Linear Approximations for one-variable functions
Lets say f(x) is a one-variable function. Now let P=(c,0) and Q=(d,0) be points on the x-axis, such that f is defined on both P and Q. Let
So we can rewrite,
is the change in the value of f from P to Q.
Consider the very familiar quotient
Taking the limit of this quotient as Q approaches P hearkens us back to the definition of taking of a derivative back in basic calculus. This limit, if it exists, gives us the derivative of f at c. In the infant years of calculus, this derivative was not thought of as the rate of change of f but of as a means of getting an approximate value for the change in f when c and the change in x are given. That is the formula,
provides an approximate value for the change in f and is called the linear approximation formula for f at x=c. The constant f'(c) was called the differential coefficient of f at c.
Of course any approximation function also has its error function, which in this case is equal, for any point Q to,
Let's formally define a linear approximation.
Definition: Let f(x) be a one-variable function on a domain D. Let x=c be in D and let P, Q the change in x be defined as above. We say f has a linear approximation at c if, for our chosen c, there is a constant A and an error function of Q, such that:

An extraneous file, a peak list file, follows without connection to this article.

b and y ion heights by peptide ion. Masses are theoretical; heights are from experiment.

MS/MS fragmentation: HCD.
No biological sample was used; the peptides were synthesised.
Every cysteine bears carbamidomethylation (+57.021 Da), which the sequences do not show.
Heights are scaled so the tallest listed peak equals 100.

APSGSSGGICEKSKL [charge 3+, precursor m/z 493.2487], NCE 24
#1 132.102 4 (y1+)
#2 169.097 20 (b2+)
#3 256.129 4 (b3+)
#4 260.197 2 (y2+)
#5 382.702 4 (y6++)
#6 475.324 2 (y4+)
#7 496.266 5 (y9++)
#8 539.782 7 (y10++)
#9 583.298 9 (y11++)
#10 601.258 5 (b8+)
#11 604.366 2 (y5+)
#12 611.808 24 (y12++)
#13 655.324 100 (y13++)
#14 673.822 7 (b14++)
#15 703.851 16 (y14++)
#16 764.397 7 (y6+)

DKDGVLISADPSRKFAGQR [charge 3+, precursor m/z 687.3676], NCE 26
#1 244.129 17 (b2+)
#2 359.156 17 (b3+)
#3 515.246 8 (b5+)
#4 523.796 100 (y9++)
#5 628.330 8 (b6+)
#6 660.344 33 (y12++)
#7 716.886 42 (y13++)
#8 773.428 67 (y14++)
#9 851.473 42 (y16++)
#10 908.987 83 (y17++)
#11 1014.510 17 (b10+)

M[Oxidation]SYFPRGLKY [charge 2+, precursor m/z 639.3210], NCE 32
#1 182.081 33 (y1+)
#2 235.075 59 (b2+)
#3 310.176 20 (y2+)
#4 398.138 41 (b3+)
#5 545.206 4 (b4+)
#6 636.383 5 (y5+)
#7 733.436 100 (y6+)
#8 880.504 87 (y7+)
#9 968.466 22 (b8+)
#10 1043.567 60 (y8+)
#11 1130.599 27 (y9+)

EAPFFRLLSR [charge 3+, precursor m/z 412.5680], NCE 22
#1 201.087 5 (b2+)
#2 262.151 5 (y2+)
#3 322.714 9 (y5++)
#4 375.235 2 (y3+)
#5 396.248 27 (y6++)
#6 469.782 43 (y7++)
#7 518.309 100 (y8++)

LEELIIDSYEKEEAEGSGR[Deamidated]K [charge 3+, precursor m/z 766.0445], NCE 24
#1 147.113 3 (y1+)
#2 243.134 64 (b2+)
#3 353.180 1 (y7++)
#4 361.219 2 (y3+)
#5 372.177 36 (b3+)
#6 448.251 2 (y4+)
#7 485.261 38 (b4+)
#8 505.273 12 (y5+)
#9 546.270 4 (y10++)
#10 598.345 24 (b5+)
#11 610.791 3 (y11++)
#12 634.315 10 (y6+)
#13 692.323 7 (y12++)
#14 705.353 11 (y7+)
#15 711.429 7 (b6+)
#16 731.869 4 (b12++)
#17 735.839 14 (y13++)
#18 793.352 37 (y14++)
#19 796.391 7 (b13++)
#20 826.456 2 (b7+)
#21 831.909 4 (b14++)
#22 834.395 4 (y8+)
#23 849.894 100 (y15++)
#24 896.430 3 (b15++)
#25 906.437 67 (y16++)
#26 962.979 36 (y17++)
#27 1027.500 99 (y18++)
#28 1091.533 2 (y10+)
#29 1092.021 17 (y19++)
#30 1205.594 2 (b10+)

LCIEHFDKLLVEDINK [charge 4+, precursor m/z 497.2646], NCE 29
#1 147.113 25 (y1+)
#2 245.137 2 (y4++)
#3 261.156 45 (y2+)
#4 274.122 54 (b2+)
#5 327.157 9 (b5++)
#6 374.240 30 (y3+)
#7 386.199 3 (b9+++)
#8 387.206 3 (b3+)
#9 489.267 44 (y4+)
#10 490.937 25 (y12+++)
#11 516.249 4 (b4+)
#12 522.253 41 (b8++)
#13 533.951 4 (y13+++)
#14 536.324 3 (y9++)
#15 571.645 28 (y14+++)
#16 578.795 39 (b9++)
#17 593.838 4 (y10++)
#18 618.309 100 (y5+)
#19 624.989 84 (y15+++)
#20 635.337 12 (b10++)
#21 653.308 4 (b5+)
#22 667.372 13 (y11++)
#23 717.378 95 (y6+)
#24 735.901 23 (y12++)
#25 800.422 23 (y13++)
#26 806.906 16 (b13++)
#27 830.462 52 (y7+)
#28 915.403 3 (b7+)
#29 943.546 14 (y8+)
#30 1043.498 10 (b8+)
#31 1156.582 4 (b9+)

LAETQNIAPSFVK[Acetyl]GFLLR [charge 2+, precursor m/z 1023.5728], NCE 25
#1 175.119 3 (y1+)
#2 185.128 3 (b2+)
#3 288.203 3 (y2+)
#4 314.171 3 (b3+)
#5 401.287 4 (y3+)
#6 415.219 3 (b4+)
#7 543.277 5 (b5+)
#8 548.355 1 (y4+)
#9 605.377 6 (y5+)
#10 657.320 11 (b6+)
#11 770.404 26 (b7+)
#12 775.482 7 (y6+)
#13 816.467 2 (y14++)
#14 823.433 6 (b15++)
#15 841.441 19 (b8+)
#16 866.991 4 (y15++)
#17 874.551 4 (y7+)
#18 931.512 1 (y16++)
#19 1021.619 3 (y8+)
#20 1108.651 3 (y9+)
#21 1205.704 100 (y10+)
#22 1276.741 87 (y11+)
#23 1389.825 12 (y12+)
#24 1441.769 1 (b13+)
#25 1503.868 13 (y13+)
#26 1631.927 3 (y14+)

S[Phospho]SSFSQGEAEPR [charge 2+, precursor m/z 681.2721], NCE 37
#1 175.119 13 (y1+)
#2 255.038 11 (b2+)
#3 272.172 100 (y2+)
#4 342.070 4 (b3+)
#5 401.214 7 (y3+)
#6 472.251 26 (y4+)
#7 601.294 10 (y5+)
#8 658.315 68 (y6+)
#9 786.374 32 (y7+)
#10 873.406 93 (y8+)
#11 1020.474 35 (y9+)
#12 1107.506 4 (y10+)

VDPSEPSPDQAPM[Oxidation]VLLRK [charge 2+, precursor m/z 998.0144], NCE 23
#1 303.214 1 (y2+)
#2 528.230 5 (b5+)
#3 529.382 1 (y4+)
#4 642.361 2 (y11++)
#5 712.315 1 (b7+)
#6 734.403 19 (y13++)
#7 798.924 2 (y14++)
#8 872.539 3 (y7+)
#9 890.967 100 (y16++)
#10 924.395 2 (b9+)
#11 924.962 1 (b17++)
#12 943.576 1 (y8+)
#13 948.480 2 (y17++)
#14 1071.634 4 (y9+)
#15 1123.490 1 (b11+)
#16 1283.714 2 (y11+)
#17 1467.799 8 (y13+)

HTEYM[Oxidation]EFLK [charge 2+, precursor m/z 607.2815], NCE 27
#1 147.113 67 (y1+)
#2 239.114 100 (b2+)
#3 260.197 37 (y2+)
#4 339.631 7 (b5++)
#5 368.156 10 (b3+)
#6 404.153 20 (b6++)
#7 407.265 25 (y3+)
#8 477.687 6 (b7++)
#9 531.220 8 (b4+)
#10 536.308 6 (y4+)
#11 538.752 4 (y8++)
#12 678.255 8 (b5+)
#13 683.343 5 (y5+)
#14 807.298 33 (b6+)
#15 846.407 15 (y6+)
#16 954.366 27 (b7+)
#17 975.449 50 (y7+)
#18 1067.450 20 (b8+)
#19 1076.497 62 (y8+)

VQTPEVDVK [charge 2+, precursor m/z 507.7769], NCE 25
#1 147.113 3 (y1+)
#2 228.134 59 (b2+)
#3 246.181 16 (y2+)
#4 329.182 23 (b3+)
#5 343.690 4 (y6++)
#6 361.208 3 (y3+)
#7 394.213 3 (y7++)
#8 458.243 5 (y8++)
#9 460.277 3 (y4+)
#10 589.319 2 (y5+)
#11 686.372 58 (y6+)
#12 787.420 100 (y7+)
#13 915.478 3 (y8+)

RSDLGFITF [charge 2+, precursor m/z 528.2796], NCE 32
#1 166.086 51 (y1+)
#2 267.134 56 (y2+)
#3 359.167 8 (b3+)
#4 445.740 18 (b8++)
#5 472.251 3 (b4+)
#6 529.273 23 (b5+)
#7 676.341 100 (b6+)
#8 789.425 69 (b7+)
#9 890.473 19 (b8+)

- for all Q in D,
This definition implies
- if f has a linear approximation at c, then f is continuous at c.
- f has a linear approximation at c if and only if f has a derivative at c.
Linear approximation for multi-variable functions
The definition for linear approximation for a multi-variable function will be (not surprisingly) similar to that of one variable.
Definition: Let f( x1,x2,...xn) be a n-variable function on domain D. Let P be a fixed point in D,
Let Q=((a1+x1),(a2+x2),...(an+xn)) be another point in D.
Let f = f((a1+x1),(a2+x2),...(an+xn))-f(a1,a2,...an).
We say that f has a linear approximation at P if, for our chosen P, there exist constants
n functions erf1(Q), erf2(Q),... erfn(Q) such that
- for all Q in D, f= A1x1 + A2 x2+...Anxn+ erf1(Q)x1 + erf2(Q)x2 + ... +erfn(Q)xn
- and as Q approaches P all the error functions of Q go to zero.
This definition implies the following:
- If f has linear approximations at P, then f is continuous at P
- if f has linear approximations at P, then f has first-order partial derivatives at P and these derivatives have the values of fx1(P)=A1 , fx2(P)=A2 , . . . fxn(P)=An
One must note that it is possible for f to have first-order partial derivatives at every point, but not to have linear approximations at a certain point P in its domain. That is, a f can have first-order partial derivatives at every point, but not be continuous at a certain point P in its domain.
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Last modified 24 July 1997